Dominion Virginia Power converts Altavista Power Station to biomass
Dominion Virginia Power is now fueling its Altavista Power Station with biomass. The company said in a press release that it placed the station into commercial operation on Friday — the first of three stations that will be converted from coal to biomass.
“Today marks another achievement guided by Dominion’s philosophy that balanced fuel diversity — from coal to natural gas to nuclear to renewables — leads to reasonable rates that best serve the needs and interests of customers and shareholders,” Dominion Generation CEO David A. Christian said in a statement.
Dominion announced plans in April 2011 to spend about $165 million to convert Altavista Power Station and two similar coal-fired stations in Hopewell and Southampton County to use biomass — primarily tree tops and branches that remain unused from timbering operations, as fuel. The conversions of the other two stations are on schedule, and they should be in commercial operation before the end of 2013.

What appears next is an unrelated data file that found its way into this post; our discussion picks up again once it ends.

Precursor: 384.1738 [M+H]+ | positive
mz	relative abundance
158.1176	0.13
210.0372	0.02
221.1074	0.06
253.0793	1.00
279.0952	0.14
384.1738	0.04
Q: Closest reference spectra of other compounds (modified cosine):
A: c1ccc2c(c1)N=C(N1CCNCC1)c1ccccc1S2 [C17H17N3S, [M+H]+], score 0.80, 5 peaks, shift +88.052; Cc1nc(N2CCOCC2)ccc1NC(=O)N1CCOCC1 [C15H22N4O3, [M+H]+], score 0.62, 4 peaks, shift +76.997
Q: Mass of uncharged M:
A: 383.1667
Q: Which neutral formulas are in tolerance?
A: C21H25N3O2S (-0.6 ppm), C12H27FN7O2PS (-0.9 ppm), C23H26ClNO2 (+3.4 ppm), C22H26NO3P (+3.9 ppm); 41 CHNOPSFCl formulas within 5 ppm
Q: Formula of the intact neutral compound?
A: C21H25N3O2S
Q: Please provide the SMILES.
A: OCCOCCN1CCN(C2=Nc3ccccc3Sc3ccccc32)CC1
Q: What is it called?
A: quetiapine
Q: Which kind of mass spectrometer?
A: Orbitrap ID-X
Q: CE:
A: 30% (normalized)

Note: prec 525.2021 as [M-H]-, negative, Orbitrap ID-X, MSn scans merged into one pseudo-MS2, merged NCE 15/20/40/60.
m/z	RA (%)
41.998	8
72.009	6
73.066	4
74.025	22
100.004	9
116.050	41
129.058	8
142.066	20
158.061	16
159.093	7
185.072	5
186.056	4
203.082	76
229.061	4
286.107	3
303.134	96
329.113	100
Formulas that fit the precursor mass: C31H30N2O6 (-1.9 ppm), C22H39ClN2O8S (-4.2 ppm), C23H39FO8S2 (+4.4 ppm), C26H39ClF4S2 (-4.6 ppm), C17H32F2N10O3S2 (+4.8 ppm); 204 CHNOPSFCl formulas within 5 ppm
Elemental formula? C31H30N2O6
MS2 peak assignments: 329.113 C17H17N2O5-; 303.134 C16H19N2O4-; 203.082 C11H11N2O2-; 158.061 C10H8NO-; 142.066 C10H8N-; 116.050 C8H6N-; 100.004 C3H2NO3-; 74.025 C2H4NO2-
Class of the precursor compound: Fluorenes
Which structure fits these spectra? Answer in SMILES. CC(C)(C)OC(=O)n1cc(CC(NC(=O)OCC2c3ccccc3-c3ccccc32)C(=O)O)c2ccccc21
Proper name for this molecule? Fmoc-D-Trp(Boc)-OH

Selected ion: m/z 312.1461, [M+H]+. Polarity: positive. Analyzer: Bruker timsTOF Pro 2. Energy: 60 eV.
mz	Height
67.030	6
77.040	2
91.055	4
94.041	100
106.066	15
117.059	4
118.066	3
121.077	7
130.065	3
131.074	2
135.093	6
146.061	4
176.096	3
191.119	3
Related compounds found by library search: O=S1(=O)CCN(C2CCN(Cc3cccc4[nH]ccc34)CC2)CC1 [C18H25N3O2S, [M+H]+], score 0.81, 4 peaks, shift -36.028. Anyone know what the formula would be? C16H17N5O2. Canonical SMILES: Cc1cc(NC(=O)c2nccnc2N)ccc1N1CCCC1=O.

Dominion said it acquired the three power stations in 2001. They had been in operation since 1992 and were used primarily to produce steam for nearby manufacturing plants and intermittently to meet the peak demand for electricity. With the biomass conversions, plans are for the three 51-megawatt power stations to operate continuously, providing enough electricity to serve 12,500 households.
According to the company, the conversions will result in lower emissions of sulfur dioxide, nitrogen oxides, particulate matter and mercury. In addition, the three biomass power stations will help Dominion Virginia Power meet Virginia’s voluntary renewable energy goal of 15 percent by 2025.
Altavista Power Station will employ 31 with a total annual payroll of nearly $3 million. Another 100 forestry and trucking jobs will be needed to supply the roughly 600,000 tons of biomass that the station will use every year. Initial property tax payments to Altavista and Campbell County will total about $590,000 annually.